The presence of toxic conflict is an important motive for toxic leadership, and Juli became interested in how to manage conflict well within an organisation. “What we see in the research is that a significant proportion of employees don’t take their problems to HR or management through the formal channels for fear of the consequences, but take it out of the organisation or get stuck in it. I’m interested in how to manage conflict well through informal channels,” says Juli about her current PhD research topic. “Conflicts can be transformed. If they are managed well within the organisation, they can be a win-win situation for the company and the employee,” she adds. In addition to research, she also practices her new profession as a leadership, team and organisational development coach.

Professional self-awareness at the university

One might think that the whole career change was a break with project management, but in Juli’s case it contributed to an integrative approach. “Because of my diverse studies, I teach the human side of project management in a comprehensive way,” says the expert, who has been teaching in Corvinus’ international project manager  specialist postgraduate programme since 2021.

“Project management is currently in my life through education. I think it is very important to pass on this knowledge because we are surrounded by the world of projects.” According to Juli, the participants are usually a mix of lawyers, bank employees and academics. In fact, students come from abroad because the training is in English. People who do not have any project management experience can also enrol, because the programme  is practice-oriented. “I try to impart knowledge that is not industry specific and combine my psychology studies with my experience in multinationals and consultancy.”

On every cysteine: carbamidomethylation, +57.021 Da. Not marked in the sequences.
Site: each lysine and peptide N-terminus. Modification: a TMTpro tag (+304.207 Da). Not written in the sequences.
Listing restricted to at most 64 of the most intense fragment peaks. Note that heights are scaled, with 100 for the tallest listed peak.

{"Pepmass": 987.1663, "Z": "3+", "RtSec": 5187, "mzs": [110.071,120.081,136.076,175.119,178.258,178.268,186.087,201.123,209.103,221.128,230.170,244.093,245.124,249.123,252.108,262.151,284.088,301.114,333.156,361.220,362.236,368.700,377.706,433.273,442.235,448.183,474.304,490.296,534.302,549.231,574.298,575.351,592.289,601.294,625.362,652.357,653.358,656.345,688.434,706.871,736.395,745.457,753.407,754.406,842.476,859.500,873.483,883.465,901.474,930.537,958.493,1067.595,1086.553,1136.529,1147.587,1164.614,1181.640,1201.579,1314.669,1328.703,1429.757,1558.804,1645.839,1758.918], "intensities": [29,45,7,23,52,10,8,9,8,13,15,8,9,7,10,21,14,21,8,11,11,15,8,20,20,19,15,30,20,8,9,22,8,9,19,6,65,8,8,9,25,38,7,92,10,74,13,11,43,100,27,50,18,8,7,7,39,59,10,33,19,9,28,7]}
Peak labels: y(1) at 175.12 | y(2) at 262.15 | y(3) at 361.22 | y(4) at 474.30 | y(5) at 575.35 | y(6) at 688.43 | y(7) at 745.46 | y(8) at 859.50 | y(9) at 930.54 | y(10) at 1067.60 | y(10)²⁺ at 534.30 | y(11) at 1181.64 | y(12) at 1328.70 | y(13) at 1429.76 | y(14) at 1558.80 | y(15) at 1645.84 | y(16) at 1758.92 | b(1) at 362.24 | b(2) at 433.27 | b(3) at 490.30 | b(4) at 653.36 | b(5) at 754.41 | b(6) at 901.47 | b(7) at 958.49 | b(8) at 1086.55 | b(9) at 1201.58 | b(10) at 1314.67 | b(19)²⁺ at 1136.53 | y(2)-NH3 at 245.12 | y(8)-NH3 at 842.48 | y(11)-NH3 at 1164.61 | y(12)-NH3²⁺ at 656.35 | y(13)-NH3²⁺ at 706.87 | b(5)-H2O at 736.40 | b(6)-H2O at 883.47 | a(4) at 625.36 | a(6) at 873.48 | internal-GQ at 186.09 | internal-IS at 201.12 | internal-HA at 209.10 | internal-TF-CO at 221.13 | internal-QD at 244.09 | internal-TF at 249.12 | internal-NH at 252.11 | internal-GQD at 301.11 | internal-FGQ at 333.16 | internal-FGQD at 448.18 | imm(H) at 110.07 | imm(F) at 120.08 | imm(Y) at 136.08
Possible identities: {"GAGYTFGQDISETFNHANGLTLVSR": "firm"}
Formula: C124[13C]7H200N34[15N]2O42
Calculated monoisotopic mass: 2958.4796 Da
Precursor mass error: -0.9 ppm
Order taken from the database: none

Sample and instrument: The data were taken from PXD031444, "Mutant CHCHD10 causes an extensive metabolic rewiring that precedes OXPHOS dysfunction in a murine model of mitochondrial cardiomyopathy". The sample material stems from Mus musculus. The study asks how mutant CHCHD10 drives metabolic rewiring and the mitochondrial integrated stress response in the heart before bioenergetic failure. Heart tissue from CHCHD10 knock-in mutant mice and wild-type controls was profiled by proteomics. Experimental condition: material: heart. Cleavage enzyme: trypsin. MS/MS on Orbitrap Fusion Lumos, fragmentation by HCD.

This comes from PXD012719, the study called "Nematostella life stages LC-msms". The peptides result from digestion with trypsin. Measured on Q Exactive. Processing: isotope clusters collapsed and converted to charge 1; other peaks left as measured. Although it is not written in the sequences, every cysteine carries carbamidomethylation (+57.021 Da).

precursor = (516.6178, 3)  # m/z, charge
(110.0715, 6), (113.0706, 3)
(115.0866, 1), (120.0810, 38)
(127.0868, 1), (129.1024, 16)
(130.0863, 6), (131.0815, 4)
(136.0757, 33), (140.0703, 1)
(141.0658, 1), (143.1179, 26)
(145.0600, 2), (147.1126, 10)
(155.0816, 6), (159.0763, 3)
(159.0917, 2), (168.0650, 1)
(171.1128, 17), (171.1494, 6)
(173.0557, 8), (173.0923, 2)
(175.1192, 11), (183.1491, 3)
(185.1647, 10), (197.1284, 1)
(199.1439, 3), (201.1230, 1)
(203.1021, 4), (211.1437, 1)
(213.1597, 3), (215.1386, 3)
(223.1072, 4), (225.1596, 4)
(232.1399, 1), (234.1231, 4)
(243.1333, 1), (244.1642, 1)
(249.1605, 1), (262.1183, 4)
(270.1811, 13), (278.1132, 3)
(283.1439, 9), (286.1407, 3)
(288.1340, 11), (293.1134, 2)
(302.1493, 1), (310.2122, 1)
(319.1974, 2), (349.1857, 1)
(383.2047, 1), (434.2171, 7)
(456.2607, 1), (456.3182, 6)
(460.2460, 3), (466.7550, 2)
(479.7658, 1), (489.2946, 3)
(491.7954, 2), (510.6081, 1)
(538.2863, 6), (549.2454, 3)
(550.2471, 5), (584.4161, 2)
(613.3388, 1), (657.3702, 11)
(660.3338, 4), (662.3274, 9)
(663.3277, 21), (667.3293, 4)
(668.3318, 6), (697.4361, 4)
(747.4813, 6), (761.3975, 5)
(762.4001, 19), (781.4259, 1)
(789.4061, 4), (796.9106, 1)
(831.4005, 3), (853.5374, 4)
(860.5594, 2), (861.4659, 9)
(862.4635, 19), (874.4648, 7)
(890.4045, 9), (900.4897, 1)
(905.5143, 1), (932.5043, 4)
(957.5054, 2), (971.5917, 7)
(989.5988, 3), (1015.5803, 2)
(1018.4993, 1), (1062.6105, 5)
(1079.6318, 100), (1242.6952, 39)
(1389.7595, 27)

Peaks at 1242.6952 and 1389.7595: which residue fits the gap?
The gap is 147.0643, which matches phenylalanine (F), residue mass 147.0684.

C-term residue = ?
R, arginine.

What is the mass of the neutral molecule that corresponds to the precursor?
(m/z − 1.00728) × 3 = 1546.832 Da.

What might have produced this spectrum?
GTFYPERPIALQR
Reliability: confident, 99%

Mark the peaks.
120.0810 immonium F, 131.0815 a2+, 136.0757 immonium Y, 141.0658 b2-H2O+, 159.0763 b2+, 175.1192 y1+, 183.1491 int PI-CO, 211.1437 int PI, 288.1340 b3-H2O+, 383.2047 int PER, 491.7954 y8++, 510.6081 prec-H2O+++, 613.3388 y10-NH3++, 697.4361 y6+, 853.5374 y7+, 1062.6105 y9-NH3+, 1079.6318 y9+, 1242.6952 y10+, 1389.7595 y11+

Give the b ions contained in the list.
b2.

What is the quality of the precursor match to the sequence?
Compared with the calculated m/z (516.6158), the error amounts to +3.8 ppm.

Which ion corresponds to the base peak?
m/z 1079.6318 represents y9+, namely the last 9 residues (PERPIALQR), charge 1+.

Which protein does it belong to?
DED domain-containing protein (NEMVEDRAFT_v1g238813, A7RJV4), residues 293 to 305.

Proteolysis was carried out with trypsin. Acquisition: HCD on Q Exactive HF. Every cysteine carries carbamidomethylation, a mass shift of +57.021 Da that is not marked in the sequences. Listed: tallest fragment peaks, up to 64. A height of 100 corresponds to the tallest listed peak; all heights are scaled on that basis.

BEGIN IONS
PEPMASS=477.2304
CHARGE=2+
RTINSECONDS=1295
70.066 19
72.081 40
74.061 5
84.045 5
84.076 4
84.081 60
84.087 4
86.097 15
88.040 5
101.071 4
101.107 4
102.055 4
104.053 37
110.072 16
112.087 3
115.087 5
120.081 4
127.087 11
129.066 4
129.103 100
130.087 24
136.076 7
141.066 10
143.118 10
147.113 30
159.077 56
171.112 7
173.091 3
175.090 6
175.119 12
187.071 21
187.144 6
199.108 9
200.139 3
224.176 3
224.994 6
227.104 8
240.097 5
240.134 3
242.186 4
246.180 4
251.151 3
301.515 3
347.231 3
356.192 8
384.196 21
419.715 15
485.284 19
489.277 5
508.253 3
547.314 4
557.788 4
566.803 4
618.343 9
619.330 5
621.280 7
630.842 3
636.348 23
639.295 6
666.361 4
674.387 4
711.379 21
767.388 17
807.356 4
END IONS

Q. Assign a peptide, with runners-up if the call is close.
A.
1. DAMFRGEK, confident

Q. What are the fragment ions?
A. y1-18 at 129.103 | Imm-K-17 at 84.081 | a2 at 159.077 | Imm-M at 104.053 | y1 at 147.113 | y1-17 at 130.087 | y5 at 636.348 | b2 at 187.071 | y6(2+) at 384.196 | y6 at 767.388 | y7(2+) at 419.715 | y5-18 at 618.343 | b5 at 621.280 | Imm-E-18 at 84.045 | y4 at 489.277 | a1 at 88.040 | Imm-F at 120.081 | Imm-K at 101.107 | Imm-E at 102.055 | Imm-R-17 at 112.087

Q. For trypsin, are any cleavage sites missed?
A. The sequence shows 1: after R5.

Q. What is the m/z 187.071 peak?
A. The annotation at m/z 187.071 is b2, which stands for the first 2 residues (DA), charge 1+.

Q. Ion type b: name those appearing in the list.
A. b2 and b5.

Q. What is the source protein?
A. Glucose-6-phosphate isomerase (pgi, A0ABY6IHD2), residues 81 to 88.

In addition to team leadership, she also teaches self-management, which is about developing emotional and social intelligence. “When designing the course, we thought it was important for a project manager to have competences such as coping with stress, self-control and self-assessment.” According to Juli, it is important to learn about these because project management is a stressful profession, where you have to work to tight deadlines, navigate a system and see the bigger picture, and managing stress well is crucial. In addition, aspects of social intelligence such as empathy, organisational awareness, perception of group dynamics and the management of relationships within the organisation are also crucial. “We work in a network, so how we are connected is very important.” Through social and emotional intelligence, students can develop their professional self-awareness and lead their teams better.

“The greatest recognition is when a student tells me that on Monday they were able to incorporate what they learned in class into their work,” says Juli, who has been awarded  the Favourite Instructor Award three times since 2021 for giving the most enjoyable lessons in the prorgramme. I found that the self-awareness courses were also a good way to get to know the students and each other better, something that is often missing in universities. My classes give them the opportunity to share their experiences.”

Written by: Tünde Taxner